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Poll finds sharp partisan divisions on the impact of a Black woman justice


(NEW YORK) — Leading into President Joe Biden’s first Supreme Court nomination, Americans are split along partisan lines on a range of attitudes relating to the high court — approval of its job performance, confidence in Biden’s selection and how having a Black woman as justice would affect the country.

There is one narrow area of congruence in this new ABC News/Washington Post poll: Americans of all partisan stripes split about evenly on whether justices’ decisions are guided by the law or their personal political views. It’s a closely divided 46%-45%, overall.

See PDF for full results, charts and tables.

The Nomination

That’s a similar result to one achieved by Biden’s predecessor, Donald Trump, in an October 2020 poll by the Pew Research Center, 47%-53%.

Jackson’s selection fulfills a Biden campaign promise to nominate a Black woman for the high court; if confirmed, she would be the first Black female justice in the nation’s history. The public again divides, 45%-48%, on whether having a Black woman on the court would be a good thing for the country or make no difference. A scant 4% say it would be a bad thing.

Black Americans call this a good thing by a 2-1 margin in this poll, produced for ABC by Langer Research Associates.

These split results hide wide partisan divides. Biden had the confidence of a vast majority of Democrats, 89%, falling to 43% of independents and just 18% of Republicans. In terms of intensity, nearly twice as many independents were not at all confident as were very confident in Biden’s ability to pick a good nominee, 39% versus 20%.

In a similar partisan division, 78% of Democrats say a Black female justice would be a good thing for the United States, versus 42% of independents and 16% of Republicans.

The Court Today

In contrast, just 33% of liberals and 38% of Democrats approve, along with 35% of those with incomes less than $50,000. Approval also is lower among Americans younger than 50, compared with older adults.

As noted, Americans also divide on how the high court’s current justices decide their cases — whether mainly based on the law, 46%, or on their personal political views, 45%. That’s strongly associated with opinions on the court’s job performance: Among those who approve overall, 68% say the justices mainly decide based on the law; among disapprovers the result is flipped, with 66% saying they rule mainly based on their personal views.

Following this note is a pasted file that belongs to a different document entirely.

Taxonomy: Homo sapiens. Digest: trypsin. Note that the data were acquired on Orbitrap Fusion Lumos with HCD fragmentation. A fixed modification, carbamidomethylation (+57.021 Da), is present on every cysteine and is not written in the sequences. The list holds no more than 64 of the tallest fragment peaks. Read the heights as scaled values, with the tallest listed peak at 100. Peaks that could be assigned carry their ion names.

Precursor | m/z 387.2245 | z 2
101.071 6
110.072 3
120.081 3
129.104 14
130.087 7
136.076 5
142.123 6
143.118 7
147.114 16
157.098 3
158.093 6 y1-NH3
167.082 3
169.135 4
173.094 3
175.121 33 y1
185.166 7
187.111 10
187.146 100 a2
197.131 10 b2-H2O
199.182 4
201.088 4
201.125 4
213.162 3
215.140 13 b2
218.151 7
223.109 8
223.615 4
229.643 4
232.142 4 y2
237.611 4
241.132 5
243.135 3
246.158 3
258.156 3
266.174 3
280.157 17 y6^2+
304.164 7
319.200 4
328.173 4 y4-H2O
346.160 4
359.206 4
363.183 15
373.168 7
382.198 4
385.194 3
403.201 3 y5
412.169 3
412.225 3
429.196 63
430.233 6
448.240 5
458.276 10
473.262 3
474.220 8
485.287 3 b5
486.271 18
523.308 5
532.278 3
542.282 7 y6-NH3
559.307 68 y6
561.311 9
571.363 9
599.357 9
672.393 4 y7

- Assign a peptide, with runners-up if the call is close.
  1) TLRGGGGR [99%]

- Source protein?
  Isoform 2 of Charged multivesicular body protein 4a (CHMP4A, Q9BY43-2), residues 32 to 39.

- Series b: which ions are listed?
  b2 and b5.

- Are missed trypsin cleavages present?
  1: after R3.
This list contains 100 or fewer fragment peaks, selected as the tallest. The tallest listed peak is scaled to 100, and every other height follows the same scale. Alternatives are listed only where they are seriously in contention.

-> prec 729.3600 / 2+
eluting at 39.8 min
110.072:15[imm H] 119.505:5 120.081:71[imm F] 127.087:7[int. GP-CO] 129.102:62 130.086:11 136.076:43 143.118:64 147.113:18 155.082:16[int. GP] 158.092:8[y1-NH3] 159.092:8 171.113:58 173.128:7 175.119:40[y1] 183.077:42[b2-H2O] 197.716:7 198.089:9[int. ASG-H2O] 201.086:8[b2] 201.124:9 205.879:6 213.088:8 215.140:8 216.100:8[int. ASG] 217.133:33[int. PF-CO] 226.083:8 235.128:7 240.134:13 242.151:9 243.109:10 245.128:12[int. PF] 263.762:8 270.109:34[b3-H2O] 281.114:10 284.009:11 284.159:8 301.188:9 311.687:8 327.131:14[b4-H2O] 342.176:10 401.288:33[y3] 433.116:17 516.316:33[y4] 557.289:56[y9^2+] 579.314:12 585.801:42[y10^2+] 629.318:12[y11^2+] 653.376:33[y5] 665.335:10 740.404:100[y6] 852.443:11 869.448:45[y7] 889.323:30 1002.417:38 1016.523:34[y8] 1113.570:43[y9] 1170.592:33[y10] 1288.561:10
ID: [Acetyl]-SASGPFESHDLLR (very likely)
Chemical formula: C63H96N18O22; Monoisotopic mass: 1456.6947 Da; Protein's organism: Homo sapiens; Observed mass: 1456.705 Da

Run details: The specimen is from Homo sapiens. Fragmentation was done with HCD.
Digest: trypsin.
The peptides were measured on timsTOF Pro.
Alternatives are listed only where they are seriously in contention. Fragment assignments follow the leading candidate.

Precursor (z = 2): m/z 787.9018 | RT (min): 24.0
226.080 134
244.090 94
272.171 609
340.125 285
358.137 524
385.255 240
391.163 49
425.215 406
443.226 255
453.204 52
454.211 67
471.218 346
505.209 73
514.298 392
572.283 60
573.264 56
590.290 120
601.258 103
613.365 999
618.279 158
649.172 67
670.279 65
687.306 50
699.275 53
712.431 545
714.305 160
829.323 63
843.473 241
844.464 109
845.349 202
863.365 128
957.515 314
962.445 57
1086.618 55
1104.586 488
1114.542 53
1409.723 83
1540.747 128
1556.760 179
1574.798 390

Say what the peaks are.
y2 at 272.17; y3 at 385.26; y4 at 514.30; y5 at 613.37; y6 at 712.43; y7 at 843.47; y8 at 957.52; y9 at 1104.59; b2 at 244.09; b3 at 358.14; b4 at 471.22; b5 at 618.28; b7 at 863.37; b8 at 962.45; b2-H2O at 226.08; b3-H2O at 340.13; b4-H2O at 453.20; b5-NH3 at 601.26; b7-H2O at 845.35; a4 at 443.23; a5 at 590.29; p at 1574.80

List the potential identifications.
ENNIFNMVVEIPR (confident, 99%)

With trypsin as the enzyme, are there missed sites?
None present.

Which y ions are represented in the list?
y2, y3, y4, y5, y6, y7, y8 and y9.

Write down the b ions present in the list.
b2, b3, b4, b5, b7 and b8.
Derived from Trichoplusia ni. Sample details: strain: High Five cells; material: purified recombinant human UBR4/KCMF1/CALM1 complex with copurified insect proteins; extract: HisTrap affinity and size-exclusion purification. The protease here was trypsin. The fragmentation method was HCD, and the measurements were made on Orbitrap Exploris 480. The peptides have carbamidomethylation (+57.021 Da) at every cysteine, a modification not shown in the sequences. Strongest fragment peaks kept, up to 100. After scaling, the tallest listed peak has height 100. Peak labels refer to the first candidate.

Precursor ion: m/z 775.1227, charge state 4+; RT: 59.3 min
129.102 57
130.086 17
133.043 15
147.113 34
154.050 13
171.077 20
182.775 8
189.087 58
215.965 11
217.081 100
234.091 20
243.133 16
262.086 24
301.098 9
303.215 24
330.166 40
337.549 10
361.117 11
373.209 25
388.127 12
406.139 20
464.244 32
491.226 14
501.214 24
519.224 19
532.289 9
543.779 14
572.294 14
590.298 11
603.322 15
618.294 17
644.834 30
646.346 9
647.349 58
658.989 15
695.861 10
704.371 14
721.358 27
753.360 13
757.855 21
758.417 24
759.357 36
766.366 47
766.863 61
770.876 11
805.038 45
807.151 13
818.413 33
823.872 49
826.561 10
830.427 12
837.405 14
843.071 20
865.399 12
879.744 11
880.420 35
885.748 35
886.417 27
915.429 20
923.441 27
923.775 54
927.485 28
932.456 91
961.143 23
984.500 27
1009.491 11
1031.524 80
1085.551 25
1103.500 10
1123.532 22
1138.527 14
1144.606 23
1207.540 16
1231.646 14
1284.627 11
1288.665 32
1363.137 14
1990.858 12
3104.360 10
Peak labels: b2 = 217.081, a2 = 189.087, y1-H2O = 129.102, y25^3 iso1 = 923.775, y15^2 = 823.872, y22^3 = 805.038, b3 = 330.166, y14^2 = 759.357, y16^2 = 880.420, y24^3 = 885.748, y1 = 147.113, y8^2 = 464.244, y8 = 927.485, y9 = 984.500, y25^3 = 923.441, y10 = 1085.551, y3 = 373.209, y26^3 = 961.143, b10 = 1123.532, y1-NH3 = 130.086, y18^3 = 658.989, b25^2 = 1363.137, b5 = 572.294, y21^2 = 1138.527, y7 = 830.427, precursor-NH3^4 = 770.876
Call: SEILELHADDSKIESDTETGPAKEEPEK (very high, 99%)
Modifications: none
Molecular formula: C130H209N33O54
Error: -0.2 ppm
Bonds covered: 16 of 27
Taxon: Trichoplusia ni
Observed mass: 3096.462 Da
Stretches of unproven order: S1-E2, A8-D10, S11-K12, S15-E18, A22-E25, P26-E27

Though there are no significant partisan differences on this question, there is a gap by political ideology. About half of moderates and conservatives say justices decide mainly based on the law, compared with 38% of liberals. Younger, less-educated Americans and those with no religious affiliation also are more skeptical of the idea that the law is the main guide for the justices; majorities in these groups think they decide cases primarily on the basis of their personal views.

While many think views-based decision making rules the day on the high court, few see it as optimal: In a Pew Research Center poll in January, just 13% thought justices should bring their own political views into how they decide major cases.


This ABC News/Washington Post poll was conducted by landline and cellular telephone Feb. 20-24, 2022, in English and Spanish, among a random national sample of 1,011 adults. Results have a margin of sampling error of 4.0 percentage points, including the design effect. Partisan divisions are 27%, 26% and 40%: Democrats, Republicans and Independents.

The survey was produced for ABC News by Langer Research Associates of New York, N.Y., with sampling and data collection by Abt Associates of Rockville, Md. See details on the survey’s methodology here.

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